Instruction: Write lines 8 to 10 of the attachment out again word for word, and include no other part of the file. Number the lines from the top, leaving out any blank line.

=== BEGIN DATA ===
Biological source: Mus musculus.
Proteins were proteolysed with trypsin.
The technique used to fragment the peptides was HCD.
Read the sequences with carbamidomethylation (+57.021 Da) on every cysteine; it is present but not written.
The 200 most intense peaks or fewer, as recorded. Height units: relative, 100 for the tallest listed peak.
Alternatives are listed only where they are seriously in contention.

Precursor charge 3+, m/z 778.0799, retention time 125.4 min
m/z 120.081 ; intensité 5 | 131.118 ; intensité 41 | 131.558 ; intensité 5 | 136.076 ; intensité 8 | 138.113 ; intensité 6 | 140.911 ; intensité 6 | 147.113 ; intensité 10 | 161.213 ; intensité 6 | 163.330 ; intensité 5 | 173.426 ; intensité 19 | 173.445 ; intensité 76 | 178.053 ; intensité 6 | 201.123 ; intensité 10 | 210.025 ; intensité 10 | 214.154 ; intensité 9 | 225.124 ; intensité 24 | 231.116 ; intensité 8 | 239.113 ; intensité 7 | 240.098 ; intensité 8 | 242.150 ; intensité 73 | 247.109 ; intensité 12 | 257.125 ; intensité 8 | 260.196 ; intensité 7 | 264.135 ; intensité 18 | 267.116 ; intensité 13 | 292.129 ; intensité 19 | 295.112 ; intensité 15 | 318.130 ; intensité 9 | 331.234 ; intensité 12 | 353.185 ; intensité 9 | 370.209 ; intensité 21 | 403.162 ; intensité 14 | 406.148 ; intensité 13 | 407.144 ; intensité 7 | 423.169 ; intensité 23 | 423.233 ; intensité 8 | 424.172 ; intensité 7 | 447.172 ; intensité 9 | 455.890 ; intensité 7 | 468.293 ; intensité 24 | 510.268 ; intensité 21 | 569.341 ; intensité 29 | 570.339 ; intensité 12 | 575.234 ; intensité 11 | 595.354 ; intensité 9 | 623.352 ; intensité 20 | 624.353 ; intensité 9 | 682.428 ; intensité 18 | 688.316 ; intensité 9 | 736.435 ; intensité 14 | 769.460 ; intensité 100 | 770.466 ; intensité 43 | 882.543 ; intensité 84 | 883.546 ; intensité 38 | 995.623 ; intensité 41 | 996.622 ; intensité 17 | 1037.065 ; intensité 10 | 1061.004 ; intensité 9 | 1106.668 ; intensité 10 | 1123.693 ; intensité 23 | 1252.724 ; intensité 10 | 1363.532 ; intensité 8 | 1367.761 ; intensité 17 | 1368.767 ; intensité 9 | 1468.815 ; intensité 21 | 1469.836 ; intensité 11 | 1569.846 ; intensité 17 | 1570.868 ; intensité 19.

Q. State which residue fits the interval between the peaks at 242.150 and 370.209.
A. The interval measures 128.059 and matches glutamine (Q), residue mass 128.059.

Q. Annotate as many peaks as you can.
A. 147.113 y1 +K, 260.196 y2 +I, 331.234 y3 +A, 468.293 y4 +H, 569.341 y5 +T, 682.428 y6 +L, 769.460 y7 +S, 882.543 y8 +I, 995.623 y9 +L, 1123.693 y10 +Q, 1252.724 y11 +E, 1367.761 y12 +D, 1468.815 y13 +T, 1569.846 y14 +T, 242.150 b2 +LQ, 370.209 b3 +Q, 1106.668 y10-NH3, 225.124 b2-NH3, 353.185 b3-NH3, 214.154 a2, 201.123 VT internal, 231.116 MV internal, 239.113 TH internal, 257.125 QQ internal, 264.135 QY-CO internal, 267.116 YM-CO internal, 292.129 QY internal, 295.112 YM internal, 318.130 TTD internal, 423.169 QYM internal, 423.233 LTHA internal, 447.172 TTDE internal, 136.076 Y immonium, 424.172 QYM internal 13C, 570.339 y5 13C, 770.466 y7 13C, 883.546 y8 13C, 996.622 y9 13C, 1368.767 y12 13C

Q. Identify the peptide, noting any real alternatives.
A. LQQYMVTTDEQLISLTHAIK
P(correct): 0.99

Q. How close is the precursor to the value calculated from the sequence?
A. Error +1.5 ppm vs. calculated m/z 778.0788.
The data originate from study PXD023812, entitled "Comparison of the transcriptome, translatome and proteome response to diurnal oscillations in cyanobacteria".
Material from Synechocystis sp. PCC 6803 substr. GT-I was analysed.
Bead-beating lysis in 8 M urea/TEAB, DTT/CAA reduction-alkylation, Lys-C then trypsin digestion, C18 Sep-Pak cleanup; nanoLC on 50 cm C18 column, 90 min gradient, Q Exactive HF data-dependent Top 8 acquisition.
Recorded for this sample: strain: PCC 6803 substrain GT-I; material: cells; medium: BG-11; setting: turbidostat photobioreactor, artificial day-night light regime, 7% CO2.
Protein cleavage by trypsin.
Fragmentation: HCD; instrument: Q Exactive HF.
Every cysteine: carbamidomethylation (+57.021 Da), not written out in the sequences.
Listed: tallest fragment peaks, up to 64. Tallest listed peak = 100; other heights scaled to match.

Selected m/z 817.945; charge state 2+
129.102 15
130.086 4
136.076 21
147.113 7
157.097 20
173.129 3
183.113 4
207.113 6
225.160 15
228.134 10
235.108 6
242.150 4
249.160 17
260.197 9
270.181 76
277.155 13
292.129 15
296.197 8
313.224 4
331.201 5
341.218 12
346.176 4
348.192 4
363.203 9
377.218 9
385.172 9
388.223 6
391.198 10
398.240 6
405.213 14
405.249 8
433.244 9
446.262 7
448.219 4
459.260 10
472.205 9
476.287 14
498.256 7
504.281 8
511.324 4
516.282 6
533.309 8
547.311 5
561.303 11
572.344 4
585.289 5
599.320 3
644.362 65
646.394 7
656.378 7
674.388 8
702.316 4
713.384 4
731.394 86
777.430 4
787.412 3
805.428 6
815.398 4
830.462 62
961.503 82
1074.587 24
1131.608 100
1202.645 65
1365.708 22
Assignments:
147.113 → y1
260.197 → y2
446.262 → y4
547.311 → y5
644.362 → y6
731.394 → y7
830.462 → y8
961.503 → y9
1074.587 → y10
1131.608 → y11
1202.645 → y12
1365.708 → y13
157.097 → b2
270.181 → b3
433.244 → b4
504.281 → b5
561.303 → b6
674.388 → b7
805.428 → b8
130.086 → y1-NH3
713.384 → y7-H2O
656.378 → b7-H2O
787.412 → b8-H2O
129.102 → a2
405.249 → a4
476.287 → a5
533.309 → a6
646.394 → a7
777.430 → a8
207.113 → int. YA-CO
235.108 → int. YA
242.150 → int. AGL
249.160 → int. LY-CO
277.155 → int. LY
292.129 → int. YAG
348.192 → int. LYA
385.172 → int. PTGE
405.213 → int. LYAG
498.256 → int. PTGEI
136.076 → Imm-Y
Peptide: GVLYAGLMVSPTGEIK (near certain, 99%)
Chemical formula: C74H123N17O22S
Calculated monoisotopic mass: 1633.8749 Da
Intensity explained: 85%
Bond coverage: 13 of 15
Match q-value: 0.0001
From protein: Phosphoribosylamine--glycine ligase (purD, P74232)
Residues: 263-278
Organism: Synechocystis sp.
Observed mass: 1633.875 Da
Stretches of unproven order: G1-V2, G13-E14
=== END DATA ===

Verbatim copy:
m/z 120.081 ; intensité 5 | 131.118 ; intensité 41 | 131.558 ; intensité 5 | 136.076 ; intensité 8 | 138.113 ; intensité 6 | 140.911 ; intensité 6 | 147.113 ; intensité 10 | 161.213 ; intensité 6 | 163.330 ; intensité 5 | 173.426 ; intensité 19 | 173.445 ; intensité 76 | 178.053 ; intensité 6 | 201.123 ; intensité 10 | 210.025 ; intensité 10 | 214.154 ; intensité 9 | 225.124 ; intensité 24 | 231.116 ; intensité 8 | 239.113 ; intensité 7 | 240.098 ; intensité 8 | 242.150 ; intensité 73 | 247.109 ; intensité 12 | 257.125 ; intensité 8 | 260.196 ; intensité 7 | 264.135 ; intensité 18 | 267.116 ; intensité 13 | 292.129 ; intensité 19 | 295.112 ; intensité 15 | 318.130 ; intensité 9 | 331.234 ; intensité 12 | 353.185 ; intensité 9 | 370.209 ; intensité 21 | 403.162 ; intensité 14 | 406.148 ; intensité 13 | 407.144 ; intensité 7 | 423.169 ; intensité 23 | 423.233 ; intensité 8 | 424.172 ; intensité 7 | 447.172 ; intensité 9 | 455.890 ; intensité 7 | 468.293 ; intensité 24 | 510.268 ; intensité 21 | 569.341 ; intensité 29 | 570.339 ; intensité 12 | 575.234 ; intensité 11 | 595.354 ; intensité 9 | 623.352 ; intensité 20 | 624.353 ; intensité 9 | 682.428 ; intensité 18 | 688.316 ; intensité 9 | 736.435 ; intensité 14 | 769.460 ; intensité 100 | 770.466 ; intensité 43 | 882.543 ; intensité 84 | 883.546 ; intensité 38 | 995.623 ; intensité 41 | 996.622 ; intensité 17 | 1037.065 ; intensité 10 | 1061.004 ; intensité 9 | 1106.668 ; intensité 10 | 1123.693 ; intensité 23 | 1252.724 ; intensité 10 | 1363.532 ; intensité 8 | 1367.761 ; intensité 17 | 1368.767 ; intensité 9 | 1468.815 ; intensité 21 | 1469.836 ; intensité 11 | 1569.846 ; intensité 17 | 1570.868 ; intensité 19.

Q. State which residue fits the interval between the peaks at 242.150 and 370.209.
A. The interval measures 128.059 and matches glutamine (Q), residue mass 128.059.